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UNESCO / Sites of Japan’s Meiji Industrial Revolution



Iron and Steel, Shipbuilding and Coal Mining are a group of historic sites that played

an important part in the industrialization of Japan in the Bakumatsu during National

isolation period and Meiji periods, and are part of the industrial heritage of Japan.

The UNESCO World Heritages consist of eight areas with thirty component sites located

throughout Japan from Northern part Tohoku to Kyushu.


Kyushu has 5 areas with 16 sites as follows;

Kitakyushu : 4 sites for Iron and Steel

Miike (Omuta, Arao and Misumi)  : 3 sites for Coal Mining

Saga : 1 site for Shipbuilding

Nagasaki : 5 sites for Shipbuilding and Coal Mining

Kagoshima : 3 sites for Iron and Steel




The four sites of Yawata Steel Works in Kitakyushu area have been inscribed as Iron and Steel

Industry. The buildings of The Imperial Steel Works, Japan at Yawata Works NSSMC are the

surviving components of Asia’s first successful integrated iron and steel works: the State-run

Imperial Steel Works opened in 1901. It is located in the northernmost part of Fukuoka Prefecture,

the north end of Kyushu, 8 km south of Hibiki-Nada Seashore close to the continent of China.

Their present-day setting is still a working industrial landscape set in the southe-astern section of

NIPPON STEEL Yawata Works which, for over a century, has consistently maintained a leading

role in the Japanese steel industry. Now, NIPPON STEEL is one of the world leading steel





Miike Coal Mine, Railway and Port forms a Western-style linear coal mining landscape located

in the southernmost part of Fukuoka Prefecture and the northernmost part of Kumamoto Prefecture,

bordering the Ariake Sea to the west. The mines are situated in the relatively flat and low-lying area,

to the south of Omuta City and the north of Arao City which developed as industrial cities centred on

Miike Mine. Miike Coal Mine and transport infrastructure sites are physically linked and comprise.




The former (1858-71) ship repair and shipbuilding yard at Mietsu is one of Japan’s pioneer

Western style maritime facilities. Most of the site is located in the present-day Riverside Park,

Hayatsue, Kawasoe-machi, on the southern outskirts of Saga City, Saga Prefecture. The site,

much of it a buried structure, lies on the western bank of a 90° meander in the Hayatsue River,

a tributary channel of the Chikugo River near its mouth, just over 6 km north of the northern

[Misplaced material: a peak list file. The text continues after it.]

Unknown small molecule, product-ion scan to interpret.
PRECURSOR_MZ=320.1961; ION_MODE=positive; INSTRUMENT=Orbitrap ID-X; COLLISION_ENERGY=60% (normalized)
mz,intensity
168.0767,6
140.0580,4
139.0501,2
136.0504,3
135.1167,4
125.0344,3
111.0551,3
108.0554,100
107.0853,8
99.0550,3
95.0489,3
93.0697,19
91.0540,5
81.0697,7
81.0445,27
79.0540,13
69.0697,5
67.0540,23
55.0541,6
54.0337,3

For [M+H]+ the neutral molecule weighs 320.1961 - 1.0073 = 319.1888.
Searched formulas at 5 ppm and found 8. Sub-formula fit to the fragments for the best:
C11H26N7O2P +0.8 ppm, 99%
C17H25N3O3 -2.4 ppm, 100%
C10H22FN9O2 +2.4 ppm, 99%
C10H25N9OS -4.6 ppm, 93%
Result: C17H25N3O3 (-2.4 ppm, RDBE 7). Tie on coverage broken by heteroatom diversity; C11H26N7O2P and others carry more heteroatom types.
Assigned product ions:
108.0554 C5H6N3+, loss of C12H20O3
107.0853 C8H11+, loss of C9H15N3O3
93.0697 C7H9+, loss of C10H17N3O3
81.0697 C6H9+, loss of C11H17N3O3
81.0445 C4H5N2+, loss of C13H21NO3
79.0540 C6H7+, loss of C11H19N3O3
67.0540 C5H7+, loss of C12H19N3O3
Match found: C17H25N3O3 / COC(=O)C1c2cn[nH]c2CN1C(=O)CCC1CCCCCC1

shore of the Ariake Sea. Mietsu had been a mooring facility, with warehouses, since at least

the latter half of the eighteenth century and the Ofunate-Keikosho was expanded as a training

facility for operating Western style ships in 1858.




The natural harbour and commercial city at the mouth of the Urakami River already had a long

history of interaction with Europe, China and Southeast Asia. Throughout the Japanese isolation

period (1639-1854) Dutch traders were the principal foreign power permitted to remain in Japan,

being confined to the tiny island of Dejima. In 1854, the Tokugawa Shogunate’s response to

Perry’s visit was to build a navy. They lifted the ban on building large ships and established the

Nagasaki Naval Training Institute and Nagasaki Foundry. Following on from the Shogunate’s

foundations, Mitsubishi’s shipyard turned out many of Japan’s greatest vessels. The company

also pioneered its undersea coal mines, the first to be developed with Western technology,

and which supported the global naval and commercial network of steamships operating in

East Asia and the Pacific.




The site is located on the western side of Kagoshima (Kinko) Bay, formed from the collapsed Aira

volcanic caldera and dominated by the active Sakurajima strato volcano, and is backed by sheer

and wooded cliff faces traversed by narrow valleys. Shuseikan is a National Historic Site. Sengan-en,

the location and setting for the Shuseikan complex, was a garden created by the 19th Lord Mitsuhisa

Shimazu in 1658.


 - UNESCO World Heritage